COM objects created by VB are destroyed when END/Stop button are executed. This is documented. Stuff created outside of VB, via APIs for example, may not be destroyed until the IDE (process) is completely terminated.

    Edited: One more thing about End/Stop button... Any form/class/etc Terminate events are NOT triggered. So whatever code is in there might as well not be there in that case. Simple example, place MsgBox "C'ya" in a Form's Terminate event, run form and hit the End button; run it again but closing the form normally.
    Last edited by LaVolpe; Apr 19th, 2017 at 07:34 PM.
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  38. #38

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    Re: Subclassing

    Alrighty, I can't thank everyone enough for letting me "think through" this stuff with you. Thank you ... thank you ... thank you!!! Several of you were just absolutely wonderful in keeping me on the correct track.

    In the end (and in consideration of the KISS principle), I decided to abandon my double-hooking approach (posts #17 & #24). It was just getting more complex than I thought it needed to be.

    I truly appreciate the ideas that used "Implements", but that just doesn't feel right for me either. To allow good testing, and to be able to easily slip it into my existing "huge" project (which is all I really maintain these days), I've decided to put together a single BAS module that handles all the subclassing. It'll have a "generic" part, and then also a more specific part for all the specific subclassing.

    The "generic" part is as follows (to be placed in a BAS module):

    Code:
    
    '
    ' Notes on subclassing with Comctl32.DLL:
    '
    '   1.  "Each subclass is uniquely identified by the address of the pfnSubclass and its uIdSubclass"
    '       (quote from Microsoft.com).
    '
    '   2.  For a particular hWnd, the last procedure hooked will be the first to execute.
    '       In other words, it's a LIFO (last-in-first-out, or last-hooked-first-to-execute) system.
    '
    '   3.  If we call SetWindowSubclass repeatedly with the same hWnd, same pfnSubclass,
    '       same uIdSubclass, and same dwRefData, it does nothing at all.
    '       Not even the order of the hooked functions will change,
    '       even if other functions were hooked later, and then it was called again
    '       with the same hWnd, pfnSubclass, uIdSubclass, and dwRefData.
    '
    '   4.  Similar to the above, if we call SetWindowSubclass repeatedly,
    '       and nothing changes but the dwRefData, the dwRefData is changed like we want,
    '       but the order of execution of the functions still stays the same as it was.
    '        "To change reference data you can make subsequent calls to SetWindowSubclass"
    '       (quote from Microsoft.com).
    '
    '   5.  When unhooking, we can call RemoveWindowSubclass in any order we like, with no harm.
    '
    '   6.  We don't have to call DefSubclassProc in a particular hooked function, but if we don't,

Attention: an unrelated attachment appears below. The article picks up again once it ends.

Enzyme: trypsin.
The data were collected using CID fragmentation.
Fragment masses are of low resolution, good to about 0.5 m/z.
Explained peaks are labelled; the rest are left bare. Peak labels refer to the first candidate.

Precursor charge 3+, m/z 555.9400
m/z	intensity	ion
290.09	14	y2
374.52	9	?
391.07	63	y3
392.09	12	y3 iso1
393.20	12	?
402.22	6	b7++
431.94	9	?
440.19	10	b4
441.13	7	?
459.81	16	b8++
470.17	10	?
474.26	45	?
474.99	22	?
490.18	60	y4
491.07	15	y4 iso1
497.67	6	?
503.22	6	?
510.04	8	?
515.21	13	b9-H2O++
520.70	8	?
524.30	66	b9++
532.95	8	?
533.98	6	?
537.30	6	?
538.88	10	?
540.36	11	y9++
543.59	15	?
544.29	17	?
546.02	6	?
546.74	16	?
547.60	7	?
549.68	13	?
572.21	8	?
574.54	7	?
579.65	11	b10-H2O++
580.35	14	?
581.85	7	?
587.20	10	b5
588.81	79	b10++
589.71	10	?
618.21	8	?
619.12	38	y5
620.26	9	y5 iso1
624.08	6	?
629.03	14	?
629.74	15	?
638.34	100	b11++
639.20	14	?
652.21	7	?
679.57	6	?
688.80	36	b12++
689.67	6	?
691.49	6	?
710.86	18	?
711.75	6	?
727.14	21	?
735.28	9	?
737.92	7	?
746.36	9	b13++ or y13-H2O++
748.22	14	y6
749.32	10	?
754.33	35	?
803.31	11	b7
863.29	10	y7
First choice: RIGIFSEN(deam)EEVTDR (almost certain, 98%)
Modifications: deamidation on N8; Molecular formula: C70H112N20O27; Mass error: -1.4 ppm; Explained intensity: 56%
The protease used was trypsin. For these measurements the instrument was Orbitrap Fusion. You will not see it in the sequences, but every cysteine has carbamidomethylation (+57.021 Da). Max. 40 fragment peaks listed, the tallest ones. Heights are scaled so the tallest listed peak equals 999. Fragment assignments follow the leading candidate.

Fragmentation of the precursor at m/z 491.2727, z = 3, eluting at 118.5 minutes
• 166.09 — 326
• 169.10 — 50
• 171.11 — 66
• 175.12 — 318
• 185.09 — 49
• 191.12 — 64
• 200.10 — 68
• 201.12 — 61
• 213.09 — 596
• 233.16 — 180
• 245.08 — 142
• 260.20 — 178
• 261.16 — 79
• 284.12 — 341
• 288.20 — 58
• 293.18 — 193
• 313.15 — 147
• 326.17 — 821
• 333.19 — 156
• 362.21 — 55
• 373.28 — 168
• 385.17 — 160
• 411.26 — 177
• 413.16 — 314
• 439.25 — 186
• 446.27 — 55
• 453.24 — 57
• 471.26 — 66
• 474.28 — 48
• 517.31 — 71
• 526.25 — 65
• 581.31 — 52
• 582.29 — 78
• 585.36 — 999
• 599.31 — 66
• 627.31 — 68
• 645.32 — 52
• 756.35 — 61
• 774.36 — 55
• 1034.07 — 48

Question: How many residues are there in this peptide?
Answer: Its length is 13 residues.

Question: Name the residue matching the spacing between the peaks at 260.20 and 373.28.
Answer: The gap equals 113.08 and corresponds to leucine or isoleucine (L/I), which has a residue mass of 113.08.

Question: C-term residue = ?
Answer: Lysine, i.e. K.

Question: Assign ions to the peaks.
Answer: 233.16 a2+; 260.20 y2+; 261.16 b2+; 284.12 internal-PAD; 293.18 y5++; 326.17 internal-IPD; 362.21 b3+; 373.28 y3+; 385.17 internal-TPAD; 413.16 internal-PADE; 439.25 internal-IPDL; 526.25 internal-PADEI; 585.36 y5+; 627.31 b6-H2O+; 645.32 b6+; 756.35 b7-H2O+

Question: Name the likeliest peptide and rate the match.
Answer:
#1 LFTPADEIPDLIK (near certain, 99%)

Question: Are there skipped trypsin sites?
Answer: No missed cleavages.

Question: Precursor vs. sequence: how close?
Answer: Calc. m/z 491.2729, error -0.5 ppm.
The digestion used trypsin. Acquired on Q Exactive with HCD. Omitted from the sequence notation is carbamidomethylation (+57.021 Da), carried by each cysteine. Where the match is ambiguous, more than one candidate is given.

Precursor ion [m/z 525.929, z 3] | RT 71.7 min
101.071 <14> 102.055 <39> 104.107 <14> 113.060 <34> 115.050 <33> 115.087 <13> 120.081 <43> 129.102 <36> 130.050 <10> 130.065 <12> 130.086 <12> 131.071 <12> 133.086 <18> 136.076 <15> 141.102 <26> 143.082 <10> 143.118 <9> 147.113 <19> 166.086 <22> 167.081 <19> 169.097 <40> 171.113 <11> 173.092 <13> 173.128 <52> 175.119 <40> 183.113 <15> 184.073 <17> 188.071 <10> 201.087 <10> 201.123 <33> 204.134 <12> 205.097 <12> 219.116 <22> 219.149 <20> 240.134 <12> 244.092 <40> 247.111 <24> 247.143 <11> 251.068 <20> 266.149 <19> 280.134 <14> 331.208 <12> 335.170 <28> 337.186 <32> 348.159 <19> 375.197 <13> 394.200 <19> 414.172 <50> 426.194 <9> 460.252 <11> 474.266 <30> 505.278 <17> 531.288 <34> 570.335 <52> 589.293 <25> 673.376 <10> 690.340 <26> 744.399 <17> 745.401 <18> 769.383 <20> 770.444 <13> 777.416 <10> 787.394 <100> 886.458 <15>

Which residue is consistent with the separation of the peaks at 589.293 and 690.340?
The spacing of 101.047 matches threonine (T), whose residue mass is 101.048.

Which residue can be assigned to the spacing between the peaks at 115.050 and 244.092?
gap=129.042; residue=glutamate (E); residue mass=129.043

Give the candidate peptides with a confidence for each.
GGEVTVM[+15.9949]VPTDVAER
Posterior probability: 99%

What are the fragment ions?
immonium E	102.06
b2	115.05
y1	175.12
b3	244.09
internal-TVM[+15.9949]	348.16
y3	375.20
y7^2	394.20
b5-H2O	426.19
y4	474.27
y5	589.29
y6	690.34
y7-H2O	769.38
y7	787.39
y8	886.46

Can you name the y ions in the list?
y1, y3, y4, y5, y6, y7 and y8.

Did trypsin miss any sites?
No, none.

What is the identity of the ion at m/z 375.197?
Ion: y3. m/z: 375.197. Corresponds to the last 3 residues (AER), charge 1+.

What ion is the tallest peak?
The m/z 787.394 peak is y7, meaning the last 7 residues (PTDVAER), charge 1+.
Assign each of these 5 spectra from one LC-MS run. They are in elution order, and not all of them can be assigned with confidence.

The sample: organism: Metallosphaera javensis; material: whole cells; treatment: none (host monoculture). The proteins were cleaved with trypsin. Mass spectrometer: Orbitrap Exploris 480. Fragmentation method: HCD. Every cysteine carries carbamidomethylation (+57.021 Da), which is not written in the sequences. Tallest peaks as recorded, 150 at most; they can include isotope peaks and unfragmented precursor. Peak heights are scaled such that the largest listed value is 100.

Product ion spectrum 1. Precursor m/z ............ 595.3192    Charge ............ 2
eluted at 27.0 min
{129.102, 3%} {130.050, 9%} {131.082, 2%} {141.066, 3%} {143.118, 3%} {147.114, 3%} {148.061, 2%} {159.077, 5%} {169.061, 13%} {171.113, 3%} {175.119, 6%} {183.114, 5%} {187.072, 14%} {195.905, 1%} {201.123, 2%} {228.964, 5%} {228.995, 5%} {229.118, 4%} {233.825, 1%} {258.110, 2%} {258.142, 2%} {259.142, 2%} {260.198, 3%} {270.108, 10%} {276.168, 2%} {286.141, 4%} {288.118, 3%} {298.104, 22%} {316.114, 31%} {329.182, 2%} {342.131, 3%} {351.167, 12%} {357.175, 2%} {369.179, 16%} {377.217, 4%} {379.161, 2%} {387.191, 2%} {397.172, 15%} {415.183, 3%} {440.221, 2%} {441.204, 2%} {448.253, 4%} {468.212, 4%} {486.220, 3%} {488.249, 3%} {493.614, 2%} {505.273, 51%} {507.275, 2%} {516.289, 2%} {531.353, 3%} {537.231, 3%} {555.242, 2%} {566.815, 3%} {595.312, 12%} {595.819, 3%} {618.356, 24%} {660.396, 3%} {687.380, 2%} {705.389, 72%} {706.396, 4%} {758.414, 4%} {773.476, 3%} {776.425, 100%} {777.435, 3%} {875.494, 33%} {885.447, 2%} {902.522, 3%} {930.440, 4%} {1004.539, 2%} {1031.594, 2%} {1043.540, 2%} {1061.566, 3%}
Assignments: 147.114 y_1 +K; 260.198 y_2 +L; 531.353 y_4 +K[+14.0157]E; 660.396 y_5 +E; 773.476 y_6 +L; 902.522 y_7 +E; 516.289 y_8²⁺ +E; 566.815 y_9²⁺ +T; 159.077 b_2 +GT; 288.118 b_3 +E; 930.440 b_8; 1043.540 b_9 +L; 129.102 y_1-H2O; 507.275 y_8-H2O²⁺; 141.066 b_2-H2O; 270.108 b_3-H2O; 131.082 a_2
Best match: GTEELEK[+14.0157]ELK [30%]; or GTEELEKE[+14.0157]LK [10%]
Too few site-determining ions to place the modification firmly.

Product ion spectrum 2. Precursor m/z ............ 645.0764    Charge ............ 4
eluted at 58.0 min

'       all other "downstream" hooked functions won't execute.
    '
    '   7.  If "uMsg = WM_DESTROY" we should absolutely call DefSubclassProc so that other
    '       possible hooks can also unhook.
    '
    '   8.  A hooked function will get executed even AFTER the IDE "Stop" button is pressed.
    '       This gives us an opportunity to unhook everything if things are done correctly.
    '       Note that all COM objects are un-instantiated BEFORE the hooked functions are
    '       called when "uMsg = WM_DESTROY" when the "Stop" button is pressed.
    '
    '   9.  dwRefData can be used for whatever we want.
    '
    '
    ' The following is a stub that can be used for creating new functions to hook:
    '
    '        Private Function MySpecialHook(ByVal hWnd As Long, ByVal uMsg As Long, ByVal wParam As Long, ByVal lParam As Long, ByVal uIdSubclass As Long, ByVal dwRefData As Long) As Long
    '            If uMsg = WM_DESTROY Then
    '                Call RemoveWindowSubclass(hWnd, AddressOf_MySpecialHook, hWnd)
    '                MySpecialHook = DefSubclassProc(hWnd, uMsg, wParam, lParam)
    '                Exit Function
    '            End If
    '            '
    '            ' Do what we need to do...
    '
    '
    '            ' If the following line is called, other hooks will also execute.
    '            ' It's not absolutely necessary that we do this (except for above when uMsg = WM_DESTROY).
    '            MySpecialHook = DefSubclassProc(hWnd, uMsg, wParam, lParam)
    '        End Function
    '
    ' ... and also ...
    '
    '       Private Function AddressOf_MySpecialHook() as long
    '           AddressOf_MySpecialHook = ProcedureAddress(AddressOf MySpecialHook)
    '       End Function
    '
    '
    ' To use all of this, do the following steps:
    '
    '   1.  Write our MySpecialHook function, naming it what we like.
    '
    '   2.  Write a AddressOf_MySpecialHook function that gives us the address of our MySpecialHook function.
    '       The ProcedureAddress function will help with this.